The Crucial Step To Take Before You Store Eggs In The Freezer

There are a lot of reasons to want a bunch of eggs. With prices fluctuating, when you stumble on a great deal, maybe you feel inclined to load up your stores. Or, possibly you've come in contact with someone who sells them farm fresh and a fear rises up that they may run out of the tasty eggs with the deep-marigold yolks only unencumbered hens seem to lay. Regardless, if you can't gobble them all up, storage becomes an issue, and you wonder if it is in the realm of possibility to freeze raw eggs. The good news is yes it is, but it isn't as straightforward as transferring a dozen or so from the fridge to the freezer.

First things first, it is crucial that the shells are removed. If you've ever stuck a bottle of soda in the freezer only to return to an exploded mess, then you get where this is going. While a poultry egg — this info is good for duck and quail eggs, too — certainly isn't carbonated, it is largely water, and water expands when it freezes. When that water is contained within a confined space, i.e. an egg shell, with no pressure release for the expanding mass, the shell will rupture. The result is a frozen matrix of egg white, yolk, and shell that is unsalvageable. Additionally, the texture of the yolk becomes rubbery when freezing raw eggs in their shells, an outcome that will impact future cooking.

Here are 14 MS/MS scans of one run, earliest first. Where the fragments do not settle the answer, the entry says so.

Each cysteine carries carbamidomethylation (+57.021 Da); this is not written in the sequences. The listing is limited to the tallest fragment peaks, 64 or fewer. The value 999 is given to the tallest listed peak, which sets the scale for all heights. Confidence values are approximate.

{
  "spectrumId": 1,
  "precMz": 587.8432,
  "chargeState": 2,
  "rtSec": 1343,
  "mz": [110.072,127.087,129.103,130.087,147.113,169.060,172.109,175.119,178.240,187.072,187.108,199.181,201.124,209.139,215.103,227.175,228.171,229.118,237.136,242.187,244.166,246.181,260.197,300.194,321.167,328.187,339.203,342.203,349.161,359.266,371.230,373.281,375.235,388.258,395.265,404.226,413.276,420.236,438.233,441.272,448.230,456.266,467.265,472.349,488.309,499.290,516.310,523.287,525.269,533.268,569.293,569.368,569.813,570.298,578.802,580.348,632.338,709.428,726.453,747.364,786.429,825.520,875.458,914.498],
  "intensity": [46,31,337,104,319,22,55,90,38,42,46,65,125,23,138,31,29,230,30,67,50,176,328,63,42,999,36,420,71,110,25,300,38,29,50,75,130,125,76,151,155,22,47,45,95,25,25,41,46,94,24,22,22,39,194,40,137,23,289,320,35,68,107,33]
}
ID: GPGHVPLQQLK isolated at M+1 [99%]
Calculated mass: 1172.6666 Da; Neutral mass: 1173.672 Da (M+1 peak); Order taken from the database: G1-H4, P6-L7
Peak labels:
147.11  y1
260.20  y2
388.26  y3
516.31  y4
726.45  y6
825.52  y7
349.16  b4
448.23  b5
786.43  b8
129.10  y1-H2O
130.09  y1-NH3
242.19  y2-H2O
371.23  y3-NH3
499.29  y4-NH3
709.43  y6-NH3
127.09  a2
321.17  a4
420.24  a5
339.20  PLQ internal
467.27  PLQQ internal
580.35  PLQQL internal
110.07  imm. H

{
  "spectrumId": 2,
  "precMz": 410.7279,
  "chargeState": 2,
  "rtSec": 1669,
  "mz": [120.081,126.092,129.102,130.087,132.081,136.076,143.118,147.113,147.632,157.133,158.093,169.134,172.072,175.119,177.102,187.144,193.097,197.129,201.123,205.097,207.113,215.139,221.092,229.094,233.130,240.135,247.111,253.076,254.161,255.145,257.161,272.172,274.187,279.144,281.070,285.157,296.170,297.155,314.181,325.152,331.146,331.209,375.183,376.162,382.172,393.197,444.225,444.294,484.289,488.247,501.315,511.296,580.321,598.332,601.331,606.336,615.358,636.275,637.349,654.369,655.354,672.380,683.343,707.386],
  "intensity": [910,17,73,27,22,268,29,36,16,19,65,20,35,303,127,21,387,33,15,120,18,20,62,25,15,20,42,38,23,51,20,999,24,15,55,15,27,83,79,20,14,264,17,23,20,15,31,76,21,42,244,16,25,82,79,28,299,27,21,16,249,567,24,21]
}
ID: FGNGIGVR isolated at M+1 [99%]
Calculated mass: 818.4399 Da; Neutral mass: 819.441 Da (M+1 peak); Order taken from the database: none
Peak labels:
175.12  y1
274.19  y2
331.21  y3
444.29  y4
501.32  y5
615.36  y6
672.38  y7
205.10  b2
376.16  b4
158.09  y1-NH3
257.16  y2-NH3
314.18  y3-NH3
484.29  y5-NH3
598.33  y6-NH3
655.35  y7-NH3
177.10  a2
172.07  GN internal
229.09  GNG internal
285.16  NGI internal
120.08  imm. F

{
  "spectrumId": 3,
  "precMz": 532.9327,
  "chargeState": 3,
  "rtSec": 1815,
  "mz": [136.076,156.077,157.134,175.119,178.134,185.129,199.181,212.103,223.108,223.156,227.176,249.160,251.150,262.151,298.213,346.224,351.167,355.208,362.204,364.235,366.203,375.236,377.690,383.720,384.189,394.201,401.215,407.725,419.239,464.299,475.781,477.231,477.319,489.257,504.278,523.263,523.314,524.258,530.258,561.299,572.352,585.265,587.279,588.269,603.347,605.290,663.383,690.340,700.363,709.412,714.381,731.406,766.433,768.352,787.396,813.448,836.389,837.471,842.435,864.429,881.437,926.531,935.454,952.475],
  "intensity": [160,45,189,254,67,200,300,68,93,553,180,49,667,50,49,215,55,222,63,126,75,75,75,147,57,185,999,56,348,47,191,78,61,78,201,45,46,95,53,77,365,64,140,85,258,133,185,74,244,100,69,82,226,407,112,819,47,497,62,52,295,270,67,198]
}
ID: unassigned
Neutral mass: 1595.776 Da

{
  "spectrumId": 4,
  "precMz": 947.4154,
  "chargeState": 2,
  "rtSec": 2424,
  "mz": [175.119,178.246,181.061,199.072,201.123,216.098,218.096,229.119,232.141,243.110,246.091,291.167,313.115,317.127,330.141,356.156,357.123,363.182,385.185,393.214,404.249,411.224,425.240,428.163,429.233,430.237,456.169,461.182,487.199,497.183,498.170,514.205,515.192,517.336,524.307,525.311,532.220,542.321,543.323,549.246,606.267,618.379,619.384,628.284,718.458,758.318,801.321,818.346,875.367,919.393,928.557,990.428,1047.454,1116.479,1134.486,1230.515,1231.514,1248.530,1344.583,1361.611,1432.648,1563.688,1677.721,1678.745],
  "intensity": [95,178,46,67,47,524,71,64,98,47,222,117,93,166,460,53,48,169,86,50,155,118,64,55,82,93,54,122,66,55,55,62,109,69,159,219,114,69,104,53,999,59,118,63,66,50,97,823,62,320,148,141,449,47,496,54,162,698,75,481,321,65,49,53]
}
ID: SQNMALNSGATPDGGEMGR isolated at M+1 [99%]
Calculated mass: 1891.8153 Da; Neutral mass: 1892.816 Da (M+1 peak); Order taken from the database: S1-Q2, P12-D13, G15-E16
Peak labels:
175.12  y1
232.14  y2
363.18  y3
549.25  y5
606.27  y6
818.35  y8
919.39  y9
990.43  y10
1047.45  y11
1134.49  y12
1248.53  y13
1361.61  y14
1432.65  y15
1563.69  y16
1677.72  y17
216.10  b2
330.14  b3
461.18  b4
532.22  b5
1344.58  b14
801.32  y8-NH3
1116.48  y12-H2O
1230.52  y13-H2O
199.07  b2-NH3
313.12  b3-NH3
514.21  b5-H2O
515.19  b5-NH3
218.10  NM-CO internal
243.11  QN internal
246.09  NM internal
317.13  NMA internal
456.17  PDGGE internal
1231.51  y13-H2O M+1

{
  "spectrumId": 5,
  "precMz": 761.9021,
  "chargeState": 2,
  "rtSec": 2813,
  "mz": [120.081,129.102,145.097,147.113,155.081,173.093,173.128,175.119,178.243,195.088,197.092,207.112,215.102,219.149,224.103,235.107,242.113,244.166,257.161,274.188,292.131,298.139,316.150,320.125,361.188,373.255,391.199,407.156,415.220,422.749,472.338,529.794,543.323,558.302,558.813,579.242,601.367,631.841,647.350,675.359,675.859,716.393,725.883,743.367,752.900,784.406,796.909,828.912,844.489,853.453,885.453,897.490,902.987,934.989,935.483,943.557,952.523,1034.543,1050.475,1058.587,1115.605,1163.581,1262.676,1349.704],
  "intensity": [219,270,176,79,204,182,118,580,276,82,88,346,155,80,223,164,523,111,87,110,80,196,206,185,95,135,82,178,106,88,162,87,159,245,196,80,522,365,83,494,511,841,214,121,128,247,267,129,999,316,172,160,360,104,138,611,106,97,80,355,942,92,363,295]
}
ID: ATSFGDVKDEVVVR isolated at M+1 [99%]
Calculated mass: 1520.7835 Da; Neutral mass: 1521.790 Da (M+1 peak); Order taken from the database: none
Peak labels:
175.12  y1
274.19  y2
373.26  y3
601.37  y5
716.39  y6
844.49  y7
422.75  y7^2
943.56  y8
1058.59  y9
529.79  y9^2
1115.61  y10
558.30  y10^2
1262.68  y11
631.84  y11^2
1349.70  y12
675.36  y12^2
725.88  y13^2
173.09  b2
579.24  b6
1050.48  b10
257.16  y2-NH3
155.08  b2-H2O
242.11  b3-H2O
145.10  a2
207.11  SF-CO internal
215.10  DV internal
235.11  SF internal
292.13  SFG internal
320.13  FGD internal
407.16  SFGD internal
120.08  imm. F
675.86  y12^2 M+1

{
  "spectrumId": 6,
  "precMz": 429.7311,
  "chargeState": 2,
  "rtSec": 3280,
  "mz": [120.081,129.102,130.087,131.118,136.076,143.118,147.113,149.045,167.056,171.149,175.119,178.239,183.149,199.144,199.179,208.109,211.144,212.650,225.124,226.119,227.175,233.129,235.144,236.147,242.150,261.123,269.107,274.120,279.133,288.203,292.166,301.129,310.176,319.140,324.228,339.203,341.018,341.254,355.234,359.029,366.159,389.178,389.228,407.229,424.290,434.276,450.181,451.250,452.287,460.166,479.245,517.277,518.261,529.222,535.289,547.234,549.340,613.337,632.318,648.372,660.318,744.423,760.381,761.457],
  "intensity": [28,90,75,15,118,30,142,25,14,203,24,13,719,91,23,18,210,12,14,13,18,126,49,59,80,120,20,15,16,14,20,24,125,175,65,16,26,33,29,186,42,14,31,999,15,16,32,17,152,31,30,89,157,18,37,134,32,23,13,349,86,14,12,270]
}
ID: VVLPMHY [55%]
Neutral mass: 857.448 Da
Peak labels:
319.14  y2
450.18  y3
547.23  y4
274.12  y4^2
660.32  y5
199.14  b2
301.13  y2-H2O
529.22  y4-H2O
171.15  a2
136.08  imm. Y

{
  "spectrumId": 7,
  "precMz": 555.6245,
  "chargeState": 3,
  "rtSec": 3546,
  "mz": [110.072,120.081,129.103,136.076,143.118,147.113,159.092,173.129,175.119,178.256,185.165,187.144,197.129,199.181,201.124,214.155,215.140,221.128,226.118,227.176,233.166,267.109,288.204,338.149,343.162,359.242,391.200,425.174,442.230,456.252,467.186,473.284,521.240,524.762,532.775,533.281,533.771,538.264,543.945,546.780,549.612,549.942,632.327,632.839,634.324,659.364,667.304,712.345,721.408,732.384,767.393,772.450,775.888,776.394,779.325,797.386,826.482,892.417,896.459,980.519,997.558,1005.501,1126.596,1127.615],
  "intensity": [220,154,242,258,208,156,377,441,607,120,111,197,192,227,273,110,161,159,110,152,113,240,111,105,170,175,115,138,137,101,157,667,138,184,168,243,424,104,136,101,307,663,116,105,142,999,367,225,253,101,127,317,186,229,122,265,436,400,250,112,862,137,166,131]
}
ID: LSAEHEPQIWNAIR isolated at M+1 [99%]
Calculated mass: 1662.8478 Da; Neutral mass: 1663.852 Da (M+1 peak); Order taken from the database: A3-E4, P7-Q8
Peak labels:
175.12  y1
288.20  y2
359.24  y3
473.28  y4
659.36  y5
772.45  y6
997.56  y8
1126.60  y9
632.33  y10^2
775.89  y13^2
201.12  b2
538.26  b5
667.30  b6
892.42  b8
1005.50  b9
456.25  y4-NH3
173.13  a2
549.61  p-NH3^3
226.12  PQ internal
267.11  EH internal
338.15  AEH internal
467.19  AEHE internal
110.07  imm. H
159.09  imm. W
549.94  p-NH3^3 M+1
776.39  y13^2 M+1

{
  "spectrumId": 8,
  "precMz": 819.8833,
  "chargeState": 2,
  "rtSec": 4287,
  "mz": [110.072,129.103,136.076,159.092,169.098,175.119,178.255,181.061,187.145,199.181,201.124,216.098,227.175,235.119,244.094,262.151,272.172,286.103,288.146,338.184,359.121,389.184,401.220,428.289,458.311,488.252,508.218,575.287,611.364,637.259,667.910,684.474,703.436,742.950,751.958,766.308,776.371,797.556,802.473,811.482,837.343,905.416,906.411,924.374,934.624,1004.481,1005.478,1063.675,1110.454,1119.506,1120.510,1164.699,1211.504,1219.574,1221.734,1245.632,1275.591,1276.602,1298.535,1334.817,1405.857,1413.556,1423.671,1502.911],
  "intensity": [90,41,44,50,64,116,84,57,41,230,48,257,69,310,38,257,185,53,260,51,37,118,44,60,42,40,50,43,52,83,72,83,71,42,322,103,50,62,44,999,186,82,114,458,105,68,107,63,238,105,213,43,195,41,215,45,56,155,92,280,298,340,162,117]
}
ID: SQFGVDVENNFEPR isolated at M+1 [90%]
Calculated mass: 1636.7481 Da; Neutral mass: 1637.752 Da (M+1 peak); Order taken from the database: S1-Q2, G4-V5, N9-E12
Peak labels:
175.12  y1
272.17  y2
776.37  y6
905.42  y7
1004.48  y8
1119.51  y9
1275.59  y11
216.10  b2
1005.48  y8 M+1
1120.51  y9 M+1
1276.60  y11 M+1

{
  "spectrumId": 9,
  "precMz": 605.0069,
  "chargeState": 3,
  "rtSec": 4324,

How to freeze eggs the right way

Knowing that the shells have to go, you have some decisions to make in regard to how to proceed with freezing the raw eggs. When cracking the eggs, if you take care to open the shells gently into two roughly even "cups," you can sort the yolks from the whites by carefully moving the yolk back and forth from shell half to shell half so that the white falls into a waiting bowl or other receptacle below. The yolk can then be placed into a different vessel. It's a time-consuming process, but one that is worth it for the task at hand.

The whites being mostly water, freeze with aplomb. You can freeze several altogether in one container — with room for expansion — or separate individual whites into ice cube trays, freeze, and then store them in a bag in the freezer for recipes or even cocktails. Yolks require more care due to their consistency which, as discussed above, changes during freezing. Both salt and sugar can help prevent this, so add an eighth to a half teaspoon of salt or one and a half teaspoons of sugar per quarter cup of whisked egg yolks and label them thusly before freezing. The salted yolks can be used for savory recipes and the sweetened ones are perfect for baking and other sweet recipes. Alternately, the whole eggs can be whisked or blended together and frozen with the whites protecting the yolks from becoming gummy.